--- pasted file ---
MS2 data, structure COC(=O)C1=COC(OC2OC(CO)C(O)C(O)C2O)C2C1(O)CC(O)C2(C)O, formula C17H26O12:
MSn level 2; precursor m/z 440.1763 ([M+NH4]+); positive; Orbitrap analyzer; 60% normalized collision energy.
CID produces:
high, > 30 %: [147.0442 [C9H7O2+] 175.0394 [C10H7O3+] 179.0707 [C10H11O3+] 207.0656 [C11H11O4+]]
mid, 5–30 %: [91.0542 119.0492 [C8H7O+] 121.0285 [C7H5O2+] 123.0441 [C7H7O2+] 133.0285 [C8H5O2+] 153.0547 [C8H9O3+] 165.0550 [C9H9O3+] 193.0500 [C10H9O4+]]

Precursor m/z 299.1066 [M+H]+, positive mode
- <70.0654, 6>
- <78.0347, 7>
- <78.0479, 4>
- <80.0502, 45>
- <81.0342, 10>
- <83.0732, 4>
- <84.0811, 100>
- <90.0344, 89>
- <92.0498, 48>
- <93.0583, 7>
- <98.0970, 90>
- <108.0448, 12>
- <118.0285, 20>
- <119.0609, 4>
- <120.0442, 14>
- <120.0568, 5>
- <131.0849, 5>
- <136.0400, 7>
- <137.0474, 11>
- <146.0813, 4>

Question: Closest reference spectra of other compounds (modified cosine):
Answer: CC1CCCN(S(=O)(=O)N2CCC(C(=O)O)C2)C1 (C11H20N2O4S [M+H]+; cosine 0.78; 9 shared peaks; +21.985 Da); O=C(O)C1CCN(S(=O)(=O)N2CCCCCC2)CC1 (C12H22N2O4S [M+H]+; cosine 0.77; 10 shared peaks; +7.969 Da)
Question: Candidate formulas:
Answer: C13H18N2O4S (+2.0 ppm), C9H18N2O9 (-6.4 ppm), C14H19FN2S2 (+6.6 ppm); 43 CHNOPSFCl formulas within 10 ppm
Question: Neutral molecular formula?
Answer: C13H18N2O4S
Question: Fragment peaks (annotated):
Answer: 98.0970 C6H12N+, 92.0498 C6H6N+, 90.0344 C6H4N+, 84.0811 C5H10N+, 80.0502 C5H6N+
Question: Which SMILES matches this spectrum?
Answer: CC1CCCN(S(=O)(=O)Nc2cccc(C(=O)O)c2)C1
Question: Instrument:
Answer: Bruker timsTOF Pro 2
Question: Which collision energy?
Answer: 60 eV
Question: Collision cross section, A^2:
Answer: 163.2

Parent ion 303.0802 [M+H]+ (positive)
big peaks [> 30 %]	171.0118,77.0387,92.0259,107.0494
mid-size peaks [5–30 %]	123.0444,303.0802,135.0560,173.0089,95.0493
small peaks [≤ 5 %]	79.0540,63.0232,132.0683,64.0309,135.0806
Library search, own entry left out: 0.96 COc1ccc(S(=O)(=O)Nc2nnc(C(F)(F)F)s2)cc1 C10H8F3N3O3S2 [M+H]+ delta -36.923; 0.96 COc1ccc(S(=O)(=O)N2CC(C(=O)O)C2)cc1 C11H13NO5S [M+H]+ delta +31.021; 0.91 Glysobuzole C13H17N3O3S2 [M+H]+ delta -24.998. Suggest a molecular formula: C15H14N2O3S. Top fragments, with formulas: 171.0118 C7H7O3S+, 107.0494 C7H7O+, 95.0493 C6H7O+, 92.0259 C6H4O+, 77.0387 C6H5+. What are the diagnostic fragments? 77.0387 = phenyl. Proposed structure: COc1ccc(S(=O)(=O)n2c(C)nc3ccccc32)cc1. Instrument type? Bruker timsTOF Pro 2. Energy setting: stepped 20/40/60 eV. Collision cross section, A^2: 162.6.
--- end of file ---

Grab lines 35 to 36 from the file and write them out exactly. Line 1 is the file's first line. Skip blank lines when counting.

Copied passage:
Question: Which SMILES matches this spectrum?
Answer: CC1CCCN(S(=O)(=O)Nc2cccc(C(=O)O)c2)C1